Written by: Natalia Lopez, Ph.D. student Biological Oceanography, Breitbart Lab
ST. PETERSBURG, FL – I had never heard of the “Great American Teach In” until I met Ms. Sheila Halley, biology teacher at Largo High, during a Taste of Science event in October. She invited me to speak to her biology students about my career, research and opportunities that the College of Marine Science provides such as the Oceanography Camp for Girls and the Junior Scientist Program. I eagerly completed the form online to participate and was immediately overwhelmed with 30 invitations to speak at multiple schools. I had to decline these invitations but knew it was important to spread the word to the CMS community for years to come. Who knew there such a high demand for marine science speakers?
During the day of the event I was going to talk to only one group, but both the students and teachers asked if I could stay longer to ask more questions, talk to their friends in other grades and get more details about these opportunities. I ended up talking to 6 groups (100+ students) and had the most meaningful conversations with some of the students. I began each talk by introducing myself and then jumped right into a trivia game that I learned at the “Skype A Scientist” presentation we had in October where I listed off names of both real and fake fish and the last person standing would get a prize! Prizes included reusable straws, 2019 Science Festival t-shirts and a “saved from the quiz key” from the science teacher. This activity got the students engaged to ask questions about these fishes and motivated them to look forward to the presentation.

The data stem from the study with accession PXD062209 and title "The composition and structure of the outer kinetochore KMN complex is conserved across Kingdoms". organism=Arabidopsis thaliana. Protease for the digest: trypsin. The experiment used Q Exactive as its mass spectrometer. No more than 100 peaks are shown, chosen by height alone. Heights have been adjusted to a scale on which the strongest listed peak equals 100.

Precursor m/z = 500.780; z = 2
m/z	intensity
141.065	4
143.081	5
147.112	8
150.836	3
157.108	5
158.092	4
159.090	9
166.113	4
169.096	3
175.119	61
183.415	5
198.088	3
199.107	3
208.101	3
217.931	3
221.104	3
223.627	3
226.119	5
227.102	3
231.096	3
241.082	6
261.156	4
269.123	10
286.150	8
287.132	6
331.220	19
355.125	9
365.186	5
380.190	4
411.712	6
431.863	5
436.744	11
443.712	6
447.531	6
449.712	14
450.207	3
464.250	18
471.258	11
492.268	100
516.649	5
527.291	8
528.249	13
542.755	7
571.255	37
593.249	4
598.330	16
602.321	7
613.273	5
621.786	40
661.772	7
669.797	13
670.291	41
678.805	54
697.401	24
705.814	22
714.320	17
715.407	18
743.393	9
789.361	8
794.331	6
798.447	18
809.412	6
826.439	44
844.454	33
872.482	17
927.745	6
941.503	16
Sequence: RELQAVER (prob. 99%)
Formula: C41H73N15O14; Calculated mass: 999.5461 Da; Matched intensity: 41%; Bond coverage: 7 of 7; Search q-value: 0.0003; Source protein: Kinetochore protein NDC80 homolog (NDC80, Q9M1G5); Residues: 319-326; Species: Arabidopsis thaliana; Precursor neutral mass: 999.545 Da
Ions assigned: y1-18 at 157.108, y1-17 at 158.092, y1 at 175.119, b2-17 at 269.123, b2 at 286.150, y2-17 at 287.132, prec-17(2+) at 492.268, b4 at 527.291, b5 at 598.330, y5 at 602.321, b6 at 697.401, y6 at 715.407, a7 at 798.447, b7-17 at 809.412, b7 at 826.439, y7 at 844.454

After my talk, the top 3 questions were: what sacrifices I had to make to pursue this career, how long have I been doing this for and what are some of the coolest experiences I have had. Scientific related questions included why corals spawn at night do, what is ocean acidification and if the megalodon was real. When the activity was over, the teachers expressed their gratitude and said they wanted to participate at the Junior Scientists next year as well as invited me to speak again next year. This was certainly an experience to remember and I can’t wait to do it again next year. I encourage my colleagues to do it at least once in their career because these students are potential oceanographers waiting to be awakened!